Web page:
What? x^4- x^3+ x- 1 divided by x^4- x^3+ x- 1 is "1" by inspection.

x^4-x^3+x-1= (x^3-x^2+x-1)(x)-x^2+2x-1[/quote]

No, you wouldn't. Or, at least, I wouldn't. If I hadn't noticed that the divisor and dividend are exactly the same, I would think, looking at the highest powers just as in dividing numbers you look at the first few digits to get an estimate of a quotient. x^4 divides into x^4 once so the "quotient" is 1, then we subtract 1(x^4- x^4+ x- 1) from x^4- x^3+ x- 1 and see that my remainder is 0. Problem finished!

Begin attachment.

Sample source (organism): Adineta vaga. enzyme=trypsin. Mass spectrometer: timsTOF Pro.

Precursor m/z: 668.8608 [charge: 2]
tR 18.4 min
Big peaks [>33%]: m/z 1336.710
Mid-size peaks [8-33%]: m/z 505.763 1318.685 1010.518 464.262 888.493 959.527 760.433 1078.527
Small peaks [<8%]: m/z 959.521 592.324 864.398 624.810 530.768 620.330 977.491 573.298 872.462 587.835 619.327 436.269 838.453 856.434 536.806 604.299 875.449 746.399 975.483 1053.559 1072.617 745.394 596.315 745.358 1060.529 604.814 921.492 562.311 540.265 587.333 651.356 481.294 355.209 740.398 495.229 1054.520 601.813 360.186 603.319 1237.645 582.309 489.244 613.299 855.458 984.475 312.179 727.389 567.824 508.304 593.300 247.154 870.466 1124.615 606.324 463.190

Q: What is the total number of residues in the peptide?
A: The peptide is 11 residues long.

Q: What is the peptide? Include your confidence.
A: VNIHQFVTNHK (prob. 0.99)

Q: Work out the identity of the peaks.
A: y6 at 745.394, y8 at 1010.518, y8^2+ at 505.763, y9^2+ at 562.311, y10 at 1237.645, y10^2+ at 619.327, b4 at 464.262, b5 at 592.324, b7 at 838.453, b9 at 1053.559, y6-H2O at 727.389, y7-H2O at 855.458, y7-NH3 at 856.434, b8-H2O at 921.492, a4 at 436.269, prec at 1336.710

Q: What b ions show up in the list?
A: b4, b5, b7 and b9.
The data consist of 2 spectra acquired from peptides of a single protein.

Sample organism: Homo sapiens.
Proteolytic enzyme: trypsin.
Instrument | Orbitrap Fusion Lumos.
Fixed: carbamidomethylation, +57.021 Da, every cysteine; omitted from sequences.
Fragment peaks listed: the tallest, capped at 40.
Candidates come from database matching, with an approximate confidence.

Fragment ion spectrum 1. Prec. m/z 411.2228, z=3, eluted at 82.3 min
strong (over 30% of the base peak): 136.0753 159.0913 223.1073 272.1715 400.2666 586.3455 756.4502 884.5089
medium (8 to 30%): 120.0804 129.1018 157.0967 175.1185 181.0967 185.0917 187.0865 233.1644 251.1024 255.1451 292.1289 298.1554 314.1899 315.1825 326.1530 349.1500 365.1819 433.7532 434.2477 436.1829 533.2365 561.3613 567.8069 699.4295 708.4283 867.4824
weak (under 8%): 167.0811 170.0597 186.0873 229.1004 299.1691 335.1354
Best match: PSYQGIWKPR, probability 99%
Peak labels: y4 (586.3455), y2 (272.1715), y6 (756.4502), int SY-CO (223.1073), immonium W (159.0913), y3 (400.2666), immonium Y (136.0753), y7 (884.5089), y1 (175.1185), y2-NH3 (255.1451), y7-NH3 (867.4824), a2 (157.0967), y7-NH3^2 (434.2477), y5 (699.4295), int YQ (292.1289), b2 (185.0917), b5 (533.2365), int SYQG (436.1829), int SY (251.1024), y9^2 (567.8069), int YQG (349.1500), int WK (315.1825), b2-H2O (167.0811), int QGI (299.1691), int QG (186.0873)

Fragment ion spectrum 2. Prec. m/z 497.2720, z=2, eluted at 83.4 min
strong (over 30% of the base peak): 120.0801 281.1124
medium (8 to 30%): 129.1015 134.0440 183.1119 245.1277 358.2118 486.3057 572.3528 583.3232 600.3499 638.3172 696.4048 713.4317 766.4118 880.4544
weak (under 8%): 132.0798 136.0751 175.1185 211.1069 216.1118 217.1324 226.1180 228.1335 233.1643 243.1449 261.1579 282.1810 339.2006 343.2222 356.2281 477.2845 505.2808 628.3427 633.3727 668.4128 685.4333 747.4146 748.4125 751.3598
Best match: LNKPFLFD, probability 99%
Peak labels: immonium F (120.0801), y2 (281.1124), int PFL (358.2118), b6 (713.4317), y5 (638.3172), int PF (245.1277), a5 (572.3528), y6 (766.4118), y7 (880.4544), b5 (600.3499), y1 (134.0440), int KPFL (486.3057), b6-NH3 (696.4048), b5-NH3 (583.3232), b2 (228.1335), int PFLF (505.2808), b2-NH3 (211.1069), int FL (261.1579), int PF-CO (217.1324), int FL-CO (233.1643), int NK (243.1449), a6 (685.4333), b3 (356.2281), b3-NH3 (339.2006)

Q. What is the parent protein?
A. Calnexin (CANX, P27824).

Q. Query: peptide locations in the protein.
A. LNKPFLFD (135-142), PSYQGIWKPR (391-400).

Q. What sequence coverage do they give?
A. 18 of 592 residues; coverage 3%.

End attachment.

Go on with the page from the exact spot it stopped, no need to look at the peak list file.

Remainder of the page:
No, you don't understand it. YouThen take x^3- x^2+ x- 1 to the next line and divide by the remainder (-x^2+2x-1).

I understand it for small ones like that, but when it's larger ones like x^10 or where the coefficient of x isn't 1 I can't do them...

Please help!

Thanksnever"divide by the remainder".